Is Our Heart in the Work?
SYSTEMS, VISUAL DESIGN, BRANDING
“Many people continually make formal or informal resolutions to improve aspects of their lives. Although the goals may be set by an individual relative to his or her specific situation, many of the intentions apply to a larger body of people.”
—Stacie Rohrbach (Project Prompt)
Our goal for this project was to inform our audience about their resolutions, engage with them, and inspire them to take action to achieve their goals. Our task was to design a three-part communication system with digital, print, and spacial components. I worked with Elizabeth Wang and Jacob Paul to develop a program that promotes earnest/healthy conversation between isolated individuals and can shift the current mindset and stigma from one that is indifferent towards the stress culture to one that creates a positive community and a more balanced school experience.
C Studio II: Designing Systems
- 1 Month
- Illustrator, HTML/CSS/JS, Sketch
- UX Designer and Researcher, Web Developer
PART 1 – Print Component, Poster
PART 2 – Spacial Component
We want to spark conversation about stress without having it be all about negativity, even though the topic itself can be very negative. We plan to do this by steering the dialogue to ways that people cope/relieve stress. The installation will prompt, “What are you stressed about?” and then balance it out by asking other people to post responses to what their peers are struggling with. The problem + consolation pairs will add up to a shared, supportive community installation post.
We placed the second Installation in the University Center. Inspired by Candy Chang’s ‘Before I Die,’ we wanted people to reinterpret the famous quote said by Andrew Carnegie, “My heart is in the work.” Where else do students’ passions lie? The Installation included sticker handouts for viewers to take home. The stickers directed students to the next component of our system.
PART 3 – Digital Component
Our digital piece is multiple posts and post responses hosted on a website. The purpose is to give stressed students a safe place to talk about their stress. The website is similar to Quora in that others can reply with their advice/suggestions/comfort words.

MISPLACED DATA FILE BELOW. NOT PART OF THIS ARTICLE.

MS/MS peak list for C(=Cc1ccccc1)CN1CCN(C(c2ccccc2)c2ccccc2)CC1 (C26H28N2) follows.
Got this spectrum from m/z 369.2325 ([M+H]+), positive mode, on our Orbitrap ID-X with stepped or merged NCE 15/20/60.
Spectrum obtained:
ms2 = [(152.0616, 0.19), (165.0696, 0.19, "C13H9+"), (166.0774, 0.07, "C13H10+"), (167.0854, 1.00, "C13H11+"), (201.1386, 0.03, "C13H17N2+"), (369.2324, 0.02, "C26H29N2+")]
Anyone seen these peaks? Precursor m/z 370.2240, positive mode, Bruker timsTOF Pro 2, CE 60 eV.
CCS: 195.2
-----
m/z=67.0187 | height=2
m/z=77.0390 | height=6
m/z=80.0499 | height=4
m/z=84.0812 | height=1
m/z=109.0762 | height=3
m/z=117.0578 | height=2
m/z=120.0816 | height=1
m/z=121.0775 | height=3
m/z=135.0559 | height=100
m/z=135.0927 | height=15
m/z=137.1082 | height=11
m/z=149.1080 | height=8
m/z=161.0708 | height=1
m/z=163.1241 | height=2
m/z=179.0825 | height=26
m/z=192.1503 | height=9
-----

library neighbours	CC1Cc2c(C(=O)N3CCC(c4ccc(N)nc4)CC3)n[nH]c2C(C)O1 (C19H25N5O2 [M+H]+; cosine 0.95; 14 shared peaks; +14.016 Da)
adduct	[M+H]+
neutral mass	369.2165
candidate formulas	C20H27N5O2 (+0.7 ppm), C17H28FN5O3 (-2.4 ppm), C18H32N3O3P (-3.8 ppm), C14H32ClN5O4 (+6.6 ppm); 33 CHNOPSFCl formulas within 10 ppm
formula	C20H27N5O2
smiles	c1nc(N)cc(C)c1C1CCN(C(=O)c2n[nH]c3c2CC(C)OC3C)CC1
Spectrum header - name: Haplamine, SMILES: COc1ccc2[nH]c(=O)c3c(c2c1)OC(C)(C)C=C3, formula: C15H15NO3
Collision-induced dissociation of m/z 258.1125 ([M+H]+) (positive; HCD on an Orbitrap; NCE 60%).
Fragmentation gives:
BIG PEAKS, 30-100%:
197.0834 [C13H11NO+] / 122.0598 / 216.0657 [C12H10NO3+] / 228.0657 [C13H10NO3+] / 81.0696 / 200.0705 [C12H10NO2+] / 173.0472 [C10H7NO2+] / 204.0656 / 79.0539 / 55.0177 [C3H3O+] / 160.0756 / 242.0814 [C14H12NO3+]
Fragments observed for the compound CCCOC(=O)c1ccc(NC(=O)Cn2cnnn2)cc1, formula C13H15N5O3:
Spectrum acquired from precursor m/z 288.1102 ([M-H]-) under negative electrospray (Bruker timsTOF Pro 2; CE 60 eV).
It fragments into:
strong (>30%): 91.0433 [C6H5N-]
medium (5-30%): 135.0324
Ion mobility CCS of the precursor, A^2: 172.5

From our fact gathering and brainstorming, we decided to focus on CMU’s undergrad students. We defined stress culture at CMU: “on this campus, it’s normal to ignore your stress and pretend that you’re doing fine, the more work that you can do without cracking, the more impressive you are” (Tartan 2012). The parts of the stress culture that we’re trying to address are the isolation that students deal with and the stigma against asking for help. Once we solidified a concept, we started to work on forming a visual language. Then, I designed a user flow diagram and screens for our website.
Below are Elizabeth’s initial visual explorations. Using critiques from our professors and peers, we made new iterations and started moving toward our final designs. Elizabeth created another round of ideas for our poster and handout. I created an updated version of our website, and Jacob started envisioning what our large-scale, interactive installation would look like. Feel free to take a look at more detailed process here.
We created a style guide to tie all the pieces together into a cohesive system. The final visual style incorporated a dark purple background with eye-catching type, shapes and graphics. The glitch effect was also toned down. We wanted to acknowledge that work culture at CMU can evoke negative emotions. We found that just the right amount of “stressful” visuals provided just enough harshness to stay true to the topic, yet visually attract passerby.
1. Poster: Garner participation
2. Installation: Promote and normalize having a balanced lifestyle
3. Website: Creating a sense of community